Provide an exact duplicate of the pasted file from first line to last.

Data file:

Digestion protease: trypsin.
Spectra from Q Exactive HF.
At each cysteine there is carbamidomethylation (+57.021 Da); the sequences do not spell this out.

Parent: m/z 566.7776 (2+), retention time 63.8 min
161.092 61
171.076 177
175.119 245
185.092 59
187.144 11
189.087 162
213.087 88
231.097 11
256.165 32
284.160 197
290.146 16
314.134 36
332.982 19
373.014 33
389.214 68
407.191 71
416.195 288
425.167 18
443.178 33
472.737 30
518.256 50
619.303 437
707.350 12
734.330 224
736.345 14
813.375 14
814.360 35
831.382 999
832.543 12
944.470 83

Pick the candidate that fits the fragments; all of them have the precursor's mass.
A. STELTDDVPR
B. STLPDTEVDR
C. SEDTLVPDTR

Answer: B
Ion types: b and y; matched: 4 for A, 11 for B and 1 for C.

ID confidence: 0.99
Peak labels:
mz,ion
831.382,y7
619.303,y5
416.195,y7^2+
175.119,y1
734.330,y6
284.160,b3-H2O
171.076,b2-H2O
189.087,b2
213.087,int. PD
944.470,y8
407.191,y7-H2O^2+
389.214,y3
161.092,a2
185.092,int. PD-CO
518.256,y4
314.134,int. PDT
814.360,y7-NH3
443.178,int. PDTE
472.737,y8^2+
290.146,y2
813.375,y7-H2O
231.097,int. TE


Digestion protease: trypsin.
Spectra from Q Exactive HF.
At each cysteine there is carbamidomethylation (+57.021 Da); the sequences do not spell this out.

Parent: m/z 566.7776 (2+), retention time 63.8 min
161.092 61
171.076 177
175.119 245
185.092 59
187.144 11
189.087 162
213.087 88
231.097 11
256.165 32
284.160 197
290.146 16
314.134 36
332.982 19
373.014 33
389.214 68
407.191 71
416.195 288
425.167 18
443.178 33
472.737 30
518.256 50
619.303 437
707.350 12
734.330 224
736.345 14
813.375 14
814.360 35
831.382 999
832.543 12
944.470 83

Pick the candidate that fits the fragments; all of them have the precursor's mass.
A. STELTDDVPR
B. STLPDTEVDR
C. SEDTLVPDTR

Answer: B
Ion types: b and y; matched: 4 for A, 11 for B and 1 for C.

ID confidence: 0.99
Peak labels:
mz,ion
831.382,y7
619.303,y5
416.195,y7^2+
175.119,y1
734.330,y6
284.160,b3-H2O
171.076,b2-H2O
189.087,b2
213.087,int. PD
944.470,y8
407.191,y7-H2O^2+
389.214,y3
161.092,a2
185.092,int. PD-CO
518.256,y4
314.134,int. PDT
814.360,y7-NH3
443.178,int. PDTE
472.737,y8^2+
290.146,y2
813.375,y7-H2O
231.097,int. TE